Currently, I’m not entirely sure what the coverage gap is doing. Originally, by 2019, it was the pharm company would discount it 50%, your Part D would pay 20%, and the patient would pay 30%. Medicare’s website (Medicare.gov) says that in the current calendar year (2019) the pharma company discounts it 70%, patient pays 25%, and your Part D pays 5% (hmmm…are we surprised that their portion got smaller??:face_with_raised_eyebrow: )
(This is all brand name, not the generic).
So that insulin vial that used to cost $100 a vial is now $250 dollars a vial and those three vials are equal to $750 per 30 days. That means your 25% is going to equal to $93.75 (which somehow seems a lot less than what people are actually paying so I wonder if my math went wrong somewhere or if there is something rotten Denmark.) (No, I’m not making disparaging remarks about people who come from Denmark…It’s from Hamlet…:yum:)

Anyway that is the general principle. (Something still seems really off).

Same is true for getting in to the coverage gap too. Drug costs are higher so you get into the coverage gap faster.

When did you hit the coverage gap last year? Something seems really off…I wonder if the pharmacy has been processing your test strips through your part D.
Locally, I have had some sneaking suspicions about some of these plans. They want people to change the glucose meter from meter “A” to meter “B”. Typically (at least in my neck of the woods) most Medicare patients are exempt from dealing with the whole “preferred glucose meter” that others deal with. After some investigating I found out that a person didn’t HAVE to be on the “preferred” meter. What you had to do was a “prior authorization”. Then the plan will deny the coverage under Part D and approve it under Part B (which is where it should have been in the first place). It is a hard thing to explain because it is probably one of the most bizarre things. (Ironically, you have to do the same thing too for these plans if a person is a Medicare patient on insulin through an insulin pump.) You have to do a “prior authorization” so that the plan will deny it under Part D and cover it under Part B. Not many people necessarily know this. Many would just have their provider change the meter to the one they have been directed too and never know. I’m only guessing that if that was done that the plan would run it under the Part D portion. I’ve never had the circumstance where I have found out for sure.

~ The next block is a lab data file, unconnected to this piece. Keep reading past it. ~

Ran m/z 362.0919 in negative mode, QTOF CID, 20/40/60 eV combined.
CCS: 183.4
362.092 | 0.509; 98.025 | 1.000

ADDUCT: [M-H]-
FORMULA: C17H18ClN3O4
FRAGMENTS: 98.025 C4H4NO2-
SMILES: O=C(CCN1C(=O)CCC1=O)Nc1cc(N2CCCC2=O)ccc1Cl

Bottom line, you many want get some sort of “statement” (many plans will send it to you if you ask) that shows what got you into the “donut hole”.